You’re in the Wrong Place / Joseph Harris

(Wayne State University Press, September 15, 2020)

YoureInWrongPlaceCoverIn a thrilling interconnected narrative, You’re in the Wrong Place presents characters reaching for transcendence from a place they cannot escape. Charles Baxter stated that “Joseph Harris has a particular feeling for the Detroit suburbs and the slightly stunted lives of the young people there…You’re in the Wrong Place isn’t uniformly downbeat-there are all sorts of rays of hope that gleam toward the end.”

The book, composed of twelve stories, begins in the fall of 2008 with the shuttering of Dynamic Fabricating-a fictional industrial shop located in the Detroit suburb of Ferndale. Over the next seven years, the shop’s former employees-as well as their friends and families-struggle to find money, purpose, and levity in a landscape suddenly devoid of work, faith, and love.

Vivid, gritty, and original; You’re in the Wrong Place is a love letter to the city of Detroit. A terrific book. (Julie Schumacher Thurber Prize–winning author of Dear Committee Members)

These stories come to us from the front lines of urban decay and renewal, telling us news that stays news. The book is compassionate in its understanding of an entire population group that is proud even in defeat, and the writing often rises to wonderful eloquence. This is a very powerful book. (Charles Baxter author of There’s Something I Want You to Do)

Like the city they struggle to live in, the Detroiters in Joseph Harris’s short stories lead lives ravaged by loss-lost jobs, lost homes, lost loves, lost lives, lost dignity, and lost worlds. And yet even among ruins, with the help of Harris’s artful prose and redemptive imagination, his characters salvage fleeting moments of makeshift grace. Here is a new voice worth listening to. (Donovan Hohn author of The Inner Coast)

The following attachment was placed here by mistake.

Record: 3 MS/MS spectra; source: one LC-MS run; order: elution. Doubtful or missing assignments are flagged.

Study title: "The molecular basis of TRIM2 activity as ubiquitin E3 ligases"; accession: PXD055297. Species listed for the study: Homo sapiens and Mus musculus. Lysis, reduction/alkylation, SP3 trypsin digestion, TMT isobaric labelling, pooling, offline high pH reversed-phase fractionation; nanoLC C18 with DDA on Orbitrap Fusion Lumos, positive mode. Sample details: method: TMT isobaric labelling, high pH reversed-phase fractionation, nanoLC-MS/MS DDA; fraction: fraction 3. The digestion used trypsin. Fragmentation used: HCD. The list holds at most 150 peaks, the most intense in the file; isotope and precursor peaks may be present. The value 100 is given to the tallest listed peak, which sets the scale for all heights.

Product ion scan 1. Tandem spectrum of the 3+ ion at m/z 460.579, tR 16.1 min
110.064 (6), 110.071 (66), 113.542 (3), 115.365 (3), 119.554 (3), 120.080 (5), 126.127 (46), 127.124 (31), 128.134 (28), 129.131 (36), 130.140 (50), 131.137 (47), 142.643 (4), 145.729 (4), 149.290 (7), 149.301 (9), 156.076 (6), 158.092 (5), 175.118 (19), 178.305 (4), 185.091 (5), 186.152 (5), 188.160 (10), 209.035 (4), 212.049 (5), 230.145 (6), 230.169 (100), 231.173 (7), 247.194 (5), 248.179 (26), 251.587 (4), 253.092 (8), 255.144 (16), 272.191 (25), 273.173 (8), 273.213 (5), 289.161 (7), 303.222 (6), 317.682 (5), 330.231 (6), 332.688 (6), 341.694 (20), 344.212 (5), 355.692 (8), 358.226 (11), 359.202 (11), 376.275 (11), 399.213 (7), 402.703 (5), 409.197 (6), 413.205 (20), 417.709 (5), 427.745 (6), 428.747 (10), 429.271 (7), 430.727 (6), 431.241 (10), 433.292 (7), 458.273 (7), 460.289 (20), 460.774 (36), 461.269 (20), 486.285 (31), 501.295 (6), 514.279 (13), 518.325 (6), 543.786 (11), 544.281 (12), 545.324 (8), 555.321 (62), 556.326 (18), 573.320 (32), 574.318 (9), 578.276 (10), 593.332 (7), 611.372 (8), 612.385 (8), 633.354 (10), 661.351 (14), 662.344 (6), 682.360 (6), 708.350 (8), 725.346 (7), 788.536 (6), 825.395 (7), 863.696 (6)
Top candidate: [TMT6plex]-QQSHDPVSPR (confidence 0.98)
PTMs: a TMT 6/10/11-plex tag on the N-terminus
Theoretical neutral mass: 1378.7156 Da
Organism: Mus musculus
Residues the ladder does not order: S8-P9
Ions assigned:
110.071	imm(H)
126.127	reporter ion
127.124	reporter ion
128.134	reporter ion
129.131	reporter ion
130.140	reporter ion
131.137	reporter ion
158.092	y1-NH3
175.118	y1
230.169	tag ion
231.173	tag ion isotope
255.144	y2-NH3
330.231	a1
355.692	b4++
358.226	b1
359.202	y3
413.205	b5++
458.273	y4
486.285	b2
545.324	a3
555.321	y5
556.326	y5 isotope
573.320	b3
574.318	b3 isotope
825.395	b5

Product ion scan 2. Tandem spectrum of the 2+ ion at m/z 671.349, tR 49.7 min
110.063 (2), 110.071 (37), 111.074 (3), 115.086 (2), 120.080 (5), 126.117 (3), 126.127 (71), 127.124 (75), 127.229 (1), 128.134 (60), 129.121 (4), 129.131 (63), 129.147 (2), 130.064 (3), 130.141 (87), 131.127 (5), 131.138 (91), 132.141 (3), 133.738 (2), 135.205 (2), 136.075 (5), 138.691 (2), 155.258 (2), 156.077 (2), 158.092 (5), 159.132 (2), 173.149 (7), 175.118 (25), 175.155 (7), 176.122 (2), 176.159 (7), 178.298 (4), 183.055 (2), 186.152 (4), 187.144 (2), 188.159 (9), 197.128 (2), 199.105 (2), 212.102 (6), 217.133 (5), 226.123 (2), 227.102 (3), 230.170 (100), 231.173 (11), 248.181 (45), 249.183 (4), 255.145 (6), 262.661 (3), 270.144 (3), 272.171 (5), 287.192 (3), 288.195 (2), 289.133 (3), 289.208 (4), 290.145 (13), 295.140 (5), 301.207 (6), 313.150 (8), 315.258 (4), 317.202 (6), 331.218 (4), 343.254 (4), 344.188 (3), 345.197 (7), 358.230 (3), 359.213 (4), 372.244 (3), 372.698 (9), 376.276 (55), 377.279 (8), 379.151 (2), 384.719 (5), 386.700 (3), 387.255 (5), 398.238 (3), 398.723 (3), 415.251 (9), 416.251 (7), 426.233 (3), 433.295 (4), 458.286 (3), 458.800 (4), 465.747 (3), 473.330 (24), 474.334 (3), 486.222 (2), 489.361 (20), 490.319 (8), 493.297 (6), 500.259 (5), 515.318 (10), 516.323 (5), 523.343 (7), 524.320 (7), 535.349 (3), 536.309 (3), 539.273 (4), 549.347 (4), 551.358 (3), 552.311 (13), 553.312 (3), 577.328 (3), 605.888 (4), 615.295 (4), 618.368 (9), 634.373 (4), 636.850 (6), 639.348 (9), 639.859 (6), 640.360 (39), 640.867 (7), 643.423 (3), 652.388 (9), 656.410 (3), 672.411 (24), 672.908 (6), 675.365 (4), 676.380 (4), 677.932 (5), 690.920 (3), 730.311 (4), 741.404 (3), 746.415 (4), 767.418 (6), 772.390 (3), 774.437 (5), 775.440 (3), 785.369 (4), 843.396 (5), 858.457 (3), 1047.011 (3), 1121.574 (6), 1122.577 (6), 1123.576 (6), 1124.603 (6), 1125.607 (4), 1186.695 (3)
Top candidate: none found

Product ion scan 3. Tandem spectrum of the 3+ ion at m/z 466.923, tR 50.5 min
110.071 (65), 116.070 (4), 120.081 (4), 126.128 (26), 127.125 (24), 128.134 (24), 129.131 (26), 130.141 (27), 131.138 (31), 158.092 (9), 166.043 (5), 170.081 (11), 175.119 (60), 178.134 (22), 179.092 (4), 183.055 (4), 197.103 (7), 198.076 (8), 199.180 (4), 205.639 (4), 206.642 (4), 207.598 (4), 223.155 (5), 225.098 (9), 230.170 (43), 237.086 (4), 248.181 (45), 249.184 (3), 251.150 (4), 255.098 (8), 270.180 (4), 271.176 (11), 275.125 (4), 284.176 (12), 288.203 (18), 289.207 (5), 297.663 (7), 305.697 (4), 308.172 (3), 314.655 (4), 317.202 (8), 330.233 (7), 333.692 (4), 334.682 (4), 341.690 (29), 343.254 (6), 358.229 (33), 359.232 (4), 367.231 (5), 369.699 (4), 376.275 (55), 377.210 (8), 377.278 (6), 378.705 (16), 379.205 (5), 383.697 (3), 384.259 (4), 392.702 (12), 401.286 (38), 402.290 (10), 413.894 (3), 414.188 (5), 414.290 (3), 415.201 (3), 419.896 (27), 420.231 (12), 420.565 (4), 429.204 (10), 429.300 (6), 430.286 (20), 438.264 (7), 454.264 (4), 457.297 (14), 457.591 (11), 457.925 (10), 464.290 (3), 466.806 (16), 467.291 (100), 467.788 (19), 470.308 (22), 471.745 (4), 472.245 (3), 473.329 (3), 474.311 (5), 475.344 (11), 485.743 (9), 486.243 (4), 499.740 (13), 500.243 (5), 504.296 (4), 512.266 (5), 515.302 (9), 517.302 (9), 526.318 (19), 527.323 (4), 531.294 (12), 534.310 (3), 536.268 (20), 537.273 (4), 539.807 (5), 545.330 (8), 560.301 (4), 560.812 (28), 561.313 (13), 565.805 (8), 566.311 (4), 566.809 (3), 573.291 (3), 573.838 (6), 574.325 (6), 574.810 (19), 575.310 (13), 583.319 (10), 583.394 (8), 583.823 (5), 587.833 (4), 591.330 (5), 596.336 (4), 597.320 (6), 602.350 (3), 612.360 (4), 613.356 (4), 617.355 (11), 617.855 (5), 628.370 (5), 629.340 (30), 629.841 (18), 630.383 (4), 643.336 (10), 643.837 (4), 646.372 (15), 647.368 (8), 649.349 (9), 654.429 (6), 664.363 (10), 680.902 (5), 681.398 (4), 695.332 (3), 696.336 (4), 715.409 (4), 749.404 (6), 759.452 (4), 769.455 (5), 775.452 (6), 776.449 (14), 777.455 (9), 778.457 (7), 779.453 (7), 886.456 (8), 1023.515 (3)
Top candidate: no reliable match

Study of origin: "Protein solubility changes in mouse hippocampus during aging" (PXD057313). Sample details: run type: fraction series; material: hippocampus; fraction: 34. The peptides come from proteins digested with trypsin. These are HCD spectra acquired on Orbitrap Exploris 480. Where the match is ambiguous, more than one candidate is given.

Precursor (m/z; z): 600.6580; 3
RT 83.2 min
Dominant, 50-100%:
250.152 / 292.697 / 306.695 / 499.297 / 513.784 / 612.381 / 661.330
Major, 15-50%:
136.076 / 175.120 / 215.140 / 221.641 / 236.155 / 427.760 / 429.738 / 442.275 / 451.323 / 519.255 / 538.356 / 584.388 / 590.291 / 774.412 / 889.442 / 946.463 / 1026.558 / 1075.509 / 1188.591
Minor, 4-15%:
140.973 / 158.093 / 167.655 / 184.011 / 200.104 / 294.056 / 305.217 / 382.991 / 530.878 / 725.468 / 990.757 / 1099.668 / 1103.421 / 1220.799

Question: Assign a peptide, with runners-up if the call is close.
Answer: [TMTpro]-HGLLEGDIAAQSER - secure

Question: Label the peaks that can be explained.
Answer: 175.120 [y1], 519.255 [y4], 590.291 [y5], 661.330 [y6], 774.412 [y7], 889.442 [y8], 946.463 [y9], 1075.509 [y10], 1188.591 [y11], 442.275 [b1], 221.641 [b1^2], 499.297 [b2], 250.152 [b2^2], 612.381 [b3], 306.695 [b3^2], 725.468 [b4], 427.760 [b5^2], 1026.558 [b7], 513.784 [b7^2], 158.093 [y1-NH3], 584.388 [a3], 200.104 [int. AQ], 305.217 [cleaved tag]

Author Bio: Joseph Harris is the author of the story collection You’re in the Wrong Place (Wayne State University Press, 2020). His stories have appeared in Clackamas Literary Review, Midwest Review, Moon City Review, Great Lakes Review, Third Wednesday, Storm Cellar, and have been nominated for the Pushcart Prize. He lives in Oak Park, MI.

Story that first appeared in Third Wednesday: “Easter Sunday.” Third Wednesday Vol. X, No. 1. Winter 2017.

Purchase At:  Wayne State University PressBookshop, Indiebound, Barnes & Noble, & Amazon.

Mannequin / Ron Koertge

Something special from the just released Autumn issue of 3rd Wednesday: A flash piece by Ron Koertge (yes, that Ron Koertge). Ron is a poet and novelist specializing in youth fiction. His latest poetry collection is Yellow Moving Van. His flash fiction collection, which he told me that wrote “one-a-day” is titled Sex World. I suspect Ron, like the Canadian rockers Barenaked Ladies, thought the name would mean a big seller.

You can read the issue free at our website and print copies are on sale at Amazon.com.

Winners of the 2020 George Dila Memorial Flash Fiction Contest Announced

These winning stories are all so good, in different ways, and I can tell the writers put a lot of work, love, talent and craft into them. Judging is subjective but I wish it wasn’t. The difference between a winner and a non-winner was sometimes slight. I know that when the editors or judges of contests I’ve entered say “there were so many excellent entries, it was hard to choose,” that they aren’t just saying that to be nice. I feel very much the same.

Here are the winners:
Concession Girl byDiana Spechler